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Two Ways To Buy A Luxury Home When You'Re Short On Cash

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Many people dream of living in a beautiful luxury home, but sometimes they don't have all the cash needed to make the purchase at that time. While the best course of action would be to wait, sometimes you're presented with a rare deal that you must jump on or lose forever. Here are two things you can do to buy a luxury home even though you may be short on funds at the time you need to make the purchase.

Negotiate Partial Seller Financing

Depending on your finances and credit, you may be asked to put up to 30 percent down on the home to secure financing. Since the average cost of a luxury home is $1.79 million, coming up with $537,000 down payment fast could be a challenge. While you could sell off some assets or look into a few mortgage assistance programs, possibly the easiest option is to ask the seller to help finance a portion of the home.

The way this works is you would secure a conventional loan for the maximum amount you qualify for and then have the seller essentially underwrite the difference. For instance, if the home you want to purchase costs $1 million, but you can only qualify for a $700,000 bank loan, the seller would contract with you to pay the remaining $300,000 directly to him or her for an agreed upon amount of time.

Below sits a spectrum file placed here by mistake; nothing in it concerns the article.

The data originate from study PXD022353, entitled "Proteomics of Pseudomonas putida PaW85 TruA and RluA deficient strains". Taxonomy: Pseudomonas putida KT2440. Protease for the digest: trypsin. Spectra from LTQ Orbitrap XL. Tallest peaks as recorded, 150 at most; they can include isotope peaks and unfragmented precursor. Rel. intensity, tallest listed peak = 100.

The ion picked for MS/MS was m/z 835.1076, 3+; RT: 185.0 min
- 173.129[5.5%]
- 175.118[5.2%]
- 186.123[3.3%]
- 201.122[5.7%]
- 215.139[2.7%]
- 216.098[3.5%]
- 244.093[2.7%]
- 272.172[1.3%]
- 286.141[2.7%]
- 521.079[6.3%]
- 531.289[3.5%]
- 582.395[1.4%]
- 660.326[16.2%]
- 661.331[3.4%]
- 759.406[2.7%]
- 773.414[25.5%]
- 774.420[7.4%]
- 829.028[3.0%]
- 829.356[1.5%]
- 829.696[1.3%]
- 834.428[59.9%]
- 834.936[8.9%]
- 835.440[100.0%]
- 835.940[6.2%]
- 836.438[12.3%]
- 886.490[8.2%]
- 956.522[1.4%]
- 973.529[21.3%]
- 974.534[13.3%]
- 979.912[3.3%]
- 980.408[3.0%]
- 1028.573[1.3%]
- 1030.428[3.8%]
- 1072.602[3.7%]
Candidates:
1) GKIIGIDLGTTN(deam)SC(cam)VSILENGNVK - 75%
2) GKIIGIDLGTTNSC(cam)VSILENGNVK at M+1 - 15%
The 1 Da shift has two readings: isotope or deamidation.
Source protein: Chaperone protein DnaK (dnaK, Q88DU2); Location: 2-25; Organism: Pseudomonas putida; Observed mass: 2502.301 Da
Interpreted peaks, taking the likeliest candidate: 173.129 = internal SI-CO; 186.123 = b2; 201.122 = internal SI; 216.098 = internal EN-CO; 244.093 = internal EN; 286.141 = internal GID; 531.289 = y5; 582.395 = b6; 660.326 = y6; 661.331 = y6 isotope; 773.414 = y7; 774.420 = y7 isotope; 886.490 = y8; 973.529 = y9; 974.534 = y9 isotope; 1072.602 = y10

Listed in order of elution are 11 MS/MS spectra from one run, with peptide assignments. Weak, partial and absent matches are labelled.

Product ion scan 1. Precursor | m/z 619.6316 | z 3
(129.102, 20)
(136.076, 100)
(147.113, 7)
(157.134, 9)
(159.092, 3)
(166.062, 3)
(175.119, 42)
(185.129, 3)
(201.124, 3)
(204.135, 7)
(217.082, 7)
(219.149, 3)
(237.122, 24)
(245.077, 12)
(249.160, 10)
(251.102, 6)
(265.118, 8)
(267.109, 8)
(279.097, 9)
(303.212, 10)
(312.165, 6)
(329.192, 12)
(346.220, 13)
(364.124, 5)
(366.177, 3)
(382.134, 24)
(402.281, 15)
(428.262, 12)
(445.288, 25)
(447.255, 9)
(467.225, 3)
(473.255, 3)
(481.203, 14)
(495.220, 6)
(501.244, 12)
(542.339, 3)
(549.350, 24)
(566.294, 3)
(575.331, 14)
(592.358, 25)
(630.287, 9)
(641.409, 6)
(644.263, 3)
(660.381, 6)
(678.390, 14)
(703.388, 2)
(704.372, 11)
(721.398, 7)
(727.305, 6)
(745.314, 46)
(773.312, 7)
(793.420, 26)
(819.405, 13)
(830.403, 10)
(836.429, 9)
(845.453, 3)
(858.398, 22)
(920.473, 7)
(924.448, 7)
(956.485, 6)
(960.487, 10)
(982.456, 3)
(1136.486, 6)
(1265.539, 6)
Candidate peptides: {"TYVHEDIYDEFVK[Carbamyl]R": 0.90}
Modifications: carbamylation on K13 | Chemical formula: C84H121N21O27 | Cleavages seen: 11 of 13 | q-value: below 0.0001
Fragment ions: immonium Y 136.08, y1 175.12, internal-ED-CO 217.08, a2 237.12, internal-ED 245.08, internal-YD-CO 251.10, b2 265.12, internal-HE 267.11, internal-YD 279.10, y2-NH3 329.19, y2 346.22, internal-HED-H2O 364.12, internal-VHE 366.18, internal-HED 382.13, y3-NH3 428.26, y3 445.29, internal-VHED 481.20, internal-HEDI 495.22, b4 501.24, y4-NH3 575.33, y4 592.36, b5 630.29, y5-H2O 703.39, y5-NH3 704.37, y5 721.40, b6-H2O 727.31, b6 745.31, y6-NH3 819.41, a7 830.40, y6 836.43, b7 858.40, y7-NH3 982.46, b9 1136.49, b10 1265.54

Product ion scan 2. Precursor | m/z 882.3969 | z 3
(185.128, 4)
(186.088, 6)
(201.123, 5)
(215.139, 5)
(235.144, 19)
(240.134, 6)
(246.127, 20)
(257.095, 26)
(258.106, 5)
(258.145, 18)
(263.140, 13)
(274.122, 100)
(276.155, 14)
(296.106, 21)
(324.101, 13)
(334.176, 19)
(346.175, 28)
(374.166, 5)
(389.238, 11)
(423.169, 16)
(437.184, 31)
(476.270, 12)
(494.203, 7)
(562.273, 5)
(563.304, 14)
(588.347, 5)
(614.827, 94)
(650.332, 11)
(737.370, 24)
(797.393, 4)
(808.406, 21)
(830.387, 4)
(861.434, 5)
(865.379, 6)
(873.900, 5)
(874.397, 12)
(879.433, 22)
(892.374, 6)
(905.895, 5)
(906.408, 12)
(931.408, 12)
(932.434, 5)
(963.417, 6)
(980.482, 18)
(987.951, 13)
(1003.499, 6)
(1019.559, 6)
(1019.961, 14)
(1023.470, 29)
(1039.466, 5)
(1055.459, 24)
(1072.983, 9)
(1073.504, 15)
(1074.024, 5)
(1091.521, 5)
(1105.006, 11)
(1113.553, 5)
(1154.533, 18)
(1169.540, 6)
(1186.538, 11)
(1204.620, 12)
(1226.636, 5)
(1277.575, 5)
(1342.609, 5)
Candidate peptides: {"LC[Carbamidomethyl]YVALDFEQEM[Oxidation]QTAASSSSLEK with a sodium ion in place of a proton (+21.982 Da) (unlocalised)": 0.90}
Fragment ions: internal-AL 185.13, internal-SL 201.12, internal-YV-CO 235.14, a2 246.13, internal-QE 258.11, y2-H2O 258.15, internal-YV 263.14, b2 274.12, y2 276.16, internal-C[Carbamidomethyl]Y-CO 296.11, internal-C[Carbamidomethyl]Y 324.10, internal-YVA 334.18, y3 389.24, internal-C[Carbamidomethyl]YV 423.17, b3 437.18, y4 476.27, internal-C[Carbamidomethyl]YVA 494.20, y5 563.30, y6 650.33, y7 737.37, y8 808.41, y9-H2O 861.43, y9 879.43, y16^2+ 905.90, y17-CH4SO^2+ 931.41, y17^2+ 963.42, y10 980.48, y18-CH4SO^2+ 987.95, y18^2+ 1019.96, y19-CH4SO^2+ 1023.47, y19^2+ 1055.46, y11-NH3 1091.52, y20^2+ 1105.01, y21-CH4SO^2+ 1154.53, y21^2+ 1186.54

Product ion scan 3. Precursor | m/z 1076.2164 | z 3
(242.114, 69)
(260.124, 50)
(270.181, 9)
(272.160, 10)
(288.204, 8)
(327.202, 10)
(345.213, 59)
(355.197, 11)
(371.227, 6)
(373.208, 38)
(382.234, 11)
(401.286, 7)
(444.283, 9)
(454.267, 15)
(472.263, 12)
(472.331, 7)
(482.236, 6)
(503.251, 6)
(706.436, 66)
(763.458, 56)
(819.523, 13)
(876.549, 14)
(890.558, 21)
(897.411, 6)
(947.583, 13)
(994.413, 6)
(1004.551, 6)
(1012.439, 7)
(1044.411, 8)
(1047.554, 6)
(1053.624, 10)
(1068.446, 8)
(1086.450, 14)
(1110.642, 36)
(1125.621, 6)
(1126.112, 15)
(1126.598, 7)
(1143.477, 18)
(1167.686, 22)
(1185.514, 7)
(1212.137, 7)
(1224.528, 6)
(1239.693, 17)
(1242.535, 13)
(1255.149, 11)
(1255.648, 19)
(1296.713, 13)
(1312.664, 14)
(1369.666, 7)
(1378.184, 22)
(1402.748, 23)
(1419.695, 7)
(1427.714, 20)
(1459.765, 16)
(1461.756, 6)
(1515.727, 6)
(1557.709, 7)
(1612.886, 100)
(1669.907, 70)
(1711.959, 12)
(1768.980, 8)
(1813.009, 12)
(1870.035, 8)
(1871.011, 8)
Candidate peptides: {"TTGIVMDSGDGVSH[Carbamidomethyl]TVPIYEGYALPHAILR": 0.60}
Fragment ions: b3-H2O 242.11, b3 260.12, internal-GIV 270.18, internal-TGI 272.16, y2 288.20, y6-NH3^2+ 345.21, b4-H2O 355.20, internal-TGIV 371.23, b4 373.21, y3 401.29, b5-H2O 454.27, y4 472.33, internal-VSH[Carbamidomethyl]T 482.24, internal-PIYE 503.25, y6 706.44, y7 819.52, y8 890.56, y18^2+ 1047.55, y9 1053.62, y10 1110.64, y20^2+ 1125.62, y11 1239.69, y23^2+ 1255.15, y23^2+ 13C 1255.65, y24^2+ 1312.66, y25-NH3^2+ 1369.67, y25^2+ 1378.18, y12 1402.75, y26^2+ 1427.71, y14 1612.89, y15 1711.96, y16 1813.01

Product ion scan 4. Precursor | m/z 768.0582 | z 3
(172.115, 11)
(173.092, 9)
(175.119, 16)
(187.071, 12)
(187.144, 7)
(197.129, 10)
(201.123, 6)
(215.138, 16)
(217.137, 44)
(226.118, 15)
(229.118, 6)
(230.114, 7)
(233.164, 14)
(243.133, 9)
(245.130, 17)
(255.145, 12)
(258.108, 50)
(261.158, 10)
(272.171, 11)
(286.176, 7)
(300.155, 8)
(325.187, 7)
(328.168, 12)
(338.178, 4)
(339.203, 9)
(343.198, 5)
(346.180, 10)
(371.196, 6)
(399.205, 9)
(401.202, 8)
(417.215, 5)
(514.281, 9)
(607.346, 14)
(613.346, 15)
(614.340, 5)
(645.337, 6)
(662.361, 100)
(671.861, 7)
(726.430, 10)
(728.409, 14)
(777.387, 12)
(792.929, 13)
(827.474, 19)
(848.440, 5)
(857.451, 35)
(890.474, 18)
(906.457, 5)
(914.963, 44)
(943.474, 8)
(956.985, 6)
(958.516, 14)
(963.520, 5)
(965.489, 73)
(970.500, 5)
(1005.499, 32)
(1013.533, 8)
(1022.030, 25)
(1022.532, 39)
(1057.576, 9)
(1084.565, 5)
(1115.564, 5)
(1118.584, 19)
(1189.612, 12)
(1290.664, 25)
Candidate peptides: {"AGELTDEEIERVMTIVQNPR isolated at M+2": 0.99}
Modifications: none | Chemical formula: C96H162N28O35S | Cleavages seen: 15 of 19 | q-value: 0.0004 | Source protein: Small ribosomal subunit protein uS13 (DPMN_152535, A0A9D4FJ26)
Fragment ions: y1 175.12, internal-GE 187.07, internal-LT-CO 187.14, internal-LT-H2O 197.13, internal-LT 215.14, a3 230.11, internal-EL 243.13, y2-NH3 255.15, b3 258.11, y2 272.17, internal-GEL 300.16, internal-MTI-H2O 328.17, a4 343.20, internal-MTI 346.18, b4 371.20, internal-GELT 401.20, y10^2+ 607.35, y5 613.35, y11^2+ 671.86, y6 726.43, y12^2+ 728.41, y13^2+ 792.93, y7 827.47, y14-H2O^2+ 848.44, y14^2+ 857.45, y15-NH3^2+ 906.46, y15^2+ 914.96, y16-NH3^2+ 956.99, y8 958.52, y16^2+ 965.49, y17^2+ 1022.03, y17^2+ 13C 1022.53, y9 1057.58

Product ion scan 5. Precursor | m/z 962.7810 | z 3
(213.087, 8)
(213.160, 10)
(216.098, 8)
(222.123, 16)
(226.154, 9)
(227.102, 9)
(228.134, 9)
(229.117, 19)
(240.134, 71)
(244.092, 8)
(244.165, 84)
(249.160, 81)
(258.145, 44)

Although this type of financing is unusual, the seller may be willing to go for it if he or she is having a hard time unloading the property. Be aware, though, that the seller may charge you a higher interest rate for the privilege and you will typically have to pay the entire balance within a short time (e.g. 5 years).

Borrow Against Other Assets

Another option for finding money to make up for a shortfall is to borrow against other assets you may have. For instance, you could take out a home equity line of credit on another property or use your stocks and investments as collateral for loan. Depending on the type of mortgage you're applying for, some lenders will pay the down payment and attach the amount to back end of the loan.

While this can be a quick and easy way to get the extra cash you need, be aware that new loans will affect your debt-to-income ratio. If the new loan pushes your DTI above 43 percent, you may be denied a mortgage because lenders will consider you too risky to approve.

For help with findingluxury single family homes that fit your needs and preferences, contact a real estate agent.